Subscribe to Updates

RSS RSS feed    What is this?

Email By email:

Privacy Assured more »

Topics

Search This Site

Follow on Facebook

 

« Review of Ryan Deiss's 43 Split Tests v2.0 | Main | Displaying Formatted Source Code in a SquareSpace Website »
Friday
Apr232010

A Better State-Province Selector for Your Web Forms

I've never liked the standard implementation almost every web site uses to select your State or Province in a web form. Selecting one out of 50 or more items from your traditional dropdown list is a pain in the butt. This morning, I've come across a simple and elegant solution that I'd like to share with you.

Let's begin by reviewing the issues associated with gathering State-Province data in a web form.

Why not use a text input box?

Well, that is a viable option, but then you must deal with typos, capitalization, validation and error display. It requires at least two keystrokes from the user and is inherently more prone to error.

OK, so that leaves a dropdown list or combobox.

Semantically, there can be a slight difference between the two. A dropdown list forces you to make a selection from a predetermined list. A combobox can be configured to permit text entry NOT in the presented list. (e.g. like the suggested search terms in Google's search box.)

It's just too long a list!

Trying to present the 50+ options in a list simply makes it physically too long, requiring scrolling. Scrolling means extra clicks. Extra clicks means extra work for the users. Extra work for your users, creates both an unpleasant experience, and a higher abandonment rate. That's bad.

Incorrectly sorted?

Many users like filling forms using only the keyboard. In fact, some of your site visitors may have an impairment that makes the use of a mouse difficult. Here's an example of a keyboard-only session:

I'm filling out the text entry fields, and I've tabbed over to the State/Province selector field. I want to select "Maryland". The standard behavior of a normal html dropdown list is as follows.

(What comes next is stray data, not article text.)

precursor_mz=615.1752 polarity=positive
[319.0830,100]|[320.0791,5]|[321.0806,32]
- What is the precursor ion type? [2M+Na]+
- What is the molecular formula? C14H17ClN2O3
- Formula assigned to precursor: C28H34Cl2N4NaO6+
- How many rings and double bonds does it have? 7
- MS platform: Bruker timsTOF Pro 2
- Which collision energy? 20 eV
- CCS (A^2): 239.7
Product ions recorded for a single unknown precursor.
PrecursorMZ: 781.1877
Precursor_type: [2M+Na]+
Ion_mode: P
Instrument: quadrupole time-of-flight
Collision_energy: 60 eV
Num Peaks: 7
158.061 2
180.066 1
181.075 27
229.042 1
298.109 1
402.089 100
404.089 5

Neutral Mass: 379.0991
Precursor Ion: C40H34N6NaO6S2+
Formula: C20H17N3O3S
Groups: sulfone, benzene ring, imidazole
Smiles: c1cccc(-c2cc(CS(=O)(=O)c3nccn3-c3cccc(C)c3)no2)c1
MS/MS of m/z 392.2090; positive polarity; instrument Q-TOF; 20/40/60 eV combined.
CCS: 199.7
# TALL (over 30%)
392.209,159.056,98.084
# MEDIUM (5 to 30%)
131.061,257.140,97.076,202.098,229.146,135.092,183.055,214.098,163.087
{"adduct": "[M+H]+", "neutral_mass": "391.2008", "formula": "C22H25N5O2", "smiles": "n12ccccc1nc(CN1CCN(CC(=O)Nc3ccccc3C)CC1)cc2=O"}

I hit "M" on the keyboard to select Maryland and "MA" Massachusets is selected. What do I do next?

  1. If I hit "A" to continue spelling Maryland, I end up selecting "AK" Alaska.

  2. If I hit "D" to continue spelling "MD", the two-letter abbreviation for Maryland, I get "DE" Delaware.

How many users know you need to keep hitting "M" to cycle through the items that start with "M"?

Even if you knew that, it can still be a problem. Is the list sorted by the full state name or by the two-letter abbreviation? Of course they don't match.

State Selector Panel

An elegant solution

I ran across this solution on HGTV's website. The state selector looks like a traditional selector box when first viewed. However, rather than presenting a long, scrolling list of items when clicked, instead, an attractive, compact panel displays a 6 by 10 array of all 56 US two-letter postal abbreviations.

These can easily be scanned by the user without scrolling, and the desired value quickly selected with a single click. A close dialog "X" hint is also displayed in the top-right corner to cancel selection.

Unfortunately, keyboard selection behaves the same as a regular drop-down list. My suggestion would be to instead use the first keystroke as a filter.

For example, pressing "M" would open the panel displaying only the States-Provinces that begin with "M". The second keystroke would complete the selection.

Is it compatible and accessible?

A quick scan of the source code reveals that there is a standard selector in the underlying code. That means it should be quite compatible, degrade gracefully, and is likely accessible by screen readers.

I found this implementation to be a great improvement over the traditional State-Province selector in both visual appeal and usability. I will start implementing State-Province selectors and other long lists this way in my own site designs.

If anyone finds or can recommend a JQuery plugin to accomplish this, please leave a comment.

Technorati Claim: RF8VQR6QR74X

Reader Comments

There are no comments for this journal entry. To create a new comment, use the form below.

PostPost a New Comment

Enter your information below to add a new comment.
Author Email (optional):
Author URL (optional):
Post:
 
Some HTML allowed: <a href="" title=""> <abbr title=""> <acronym title=""> <b> <blockquote cite=""> <code> <em> <i> <strike> <strong>